Circe by Madeline Miller (myth retold)
Circe is an outsider among gods, goddesses, and minor deities. Her voice, unlike that of any other immortal, sets her apart, as does her witchery. The gods decree that Circe be exiled to the island of Aiaia for the rest of her immortal life. On her beautiful and lonely island, Circe learns her craft, interrupted by the occasional mortal or immortal visitor. When Odysseus’s ship lands on her island, everything changes for Circe. The most literary book on this list, Circe is a myth beautifully retold. Miller fleshes out a minor character in mythology, imagining a powerful, clever, and passionate woman who made her own way when she proved different from any other mortal or immortal to walk the earth.
The Silent Companions by Laura Purcell (historical)
In 1865, Elsie Bainbridge, recently widowed after her husband’s sudden death, inherits her late husband’s English manor. The Elizabethan home was once a grand estate, but by Elsie’s day, it is in a state of decay. Elsie’s new home contains silent companions, wooden cut outs that resemble people. At first, she is merely spooked by the silent companions, but she soon suspects that they can move of their own accord. Elsie’s story is intertwined with that of Anne Bainbridge, the lady of the manor in the 1600s, who turned to witchcraft to conceive a child. Anne’s child, a mute girl named Hetta, is misunderstood in Anne’s view and evil in the eyes of others. This one is a must read for all fans of Gothic literature, as it contains creepy English estates, hints of both madness and the supernatural, and Victorian asylums. As a note, it is quite creepy and as close to horror as I, a total scaredy cat, am willing to read.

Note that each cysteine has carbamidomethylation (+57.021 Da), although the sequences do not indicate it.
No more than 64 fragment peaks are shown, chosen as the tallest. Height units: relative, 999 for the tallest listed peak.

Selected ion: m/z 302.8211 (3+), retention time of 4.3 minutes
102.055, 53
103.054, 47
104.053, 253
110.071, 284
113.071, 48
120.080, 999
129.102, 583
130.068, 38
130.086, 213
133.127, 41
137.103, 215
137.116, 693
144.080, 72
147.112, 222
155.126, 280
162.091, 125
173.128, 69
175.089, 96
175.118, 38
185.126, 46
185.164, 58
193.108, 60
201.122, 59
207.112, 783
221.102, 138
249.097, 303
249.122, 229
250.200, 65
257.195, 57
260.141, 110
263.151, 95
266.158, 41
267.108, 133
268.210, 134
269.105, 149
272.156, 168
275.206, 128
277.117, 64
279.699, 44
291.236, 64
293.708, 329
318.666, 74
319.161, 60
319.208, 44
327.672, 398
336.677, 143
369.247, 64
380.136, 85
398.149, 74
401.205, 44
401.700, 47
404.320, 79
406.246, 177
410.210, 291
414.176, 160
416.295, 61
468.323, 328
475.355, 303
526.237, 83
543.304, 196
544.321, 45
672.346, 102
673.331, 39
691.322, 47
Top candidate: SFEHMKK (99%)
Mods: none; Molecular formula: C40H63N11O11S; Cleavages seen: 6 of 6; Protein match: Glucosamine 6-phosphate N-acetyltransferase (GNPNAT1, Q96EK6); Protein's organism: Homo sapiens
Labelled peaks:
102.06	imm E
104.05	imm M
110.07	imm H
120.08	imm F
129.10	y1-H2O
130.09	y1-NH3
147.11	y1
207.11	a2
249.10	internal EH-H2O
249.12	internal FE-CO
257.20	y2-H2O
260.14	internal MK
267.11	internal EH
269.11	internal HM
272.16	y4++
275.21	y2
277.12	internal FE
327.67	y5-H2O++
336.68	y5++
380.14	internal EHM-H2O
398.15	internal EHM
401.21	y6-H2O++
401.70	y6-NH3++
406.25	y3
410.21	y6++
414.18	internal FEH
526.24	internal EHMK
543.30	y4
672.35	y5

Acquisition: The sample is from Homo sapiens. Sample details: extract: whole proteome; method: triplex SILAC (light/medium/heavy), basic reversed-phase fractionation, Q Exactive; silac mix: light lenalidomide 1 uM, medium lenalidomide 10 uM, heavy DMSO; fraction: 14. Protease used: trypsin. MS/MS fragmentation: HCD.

The Once and Future Witches by Alix E Harrow
Seven years earlier, the Eastwood sisters–bookish Beatrice Belladonna, beautiful Agnes Amaranth, and impulsive James Juniper–are separated, and each sister blames her other sisters for the betrayal. In 1893, Juniper heads to New Salem when fleeing the law. There, she is reunited with her sisters and they awaken dormant magic. An alternate history where Salem village was burned to the ground with the witchcraft trials and a new town–New Salem the Sinless City–was founded, The Once and Future Witches tells the story of witches and witch hunters, suffragists, and workers’ rights movements, blended with folklore. This was possibly my favorite book on this list. As a history nerd, I enjoyed spotting fictionalized versions of real historical figures and events, and I appreciated the intersectional feminism of the story.
Practical Magic by Alice Hoffman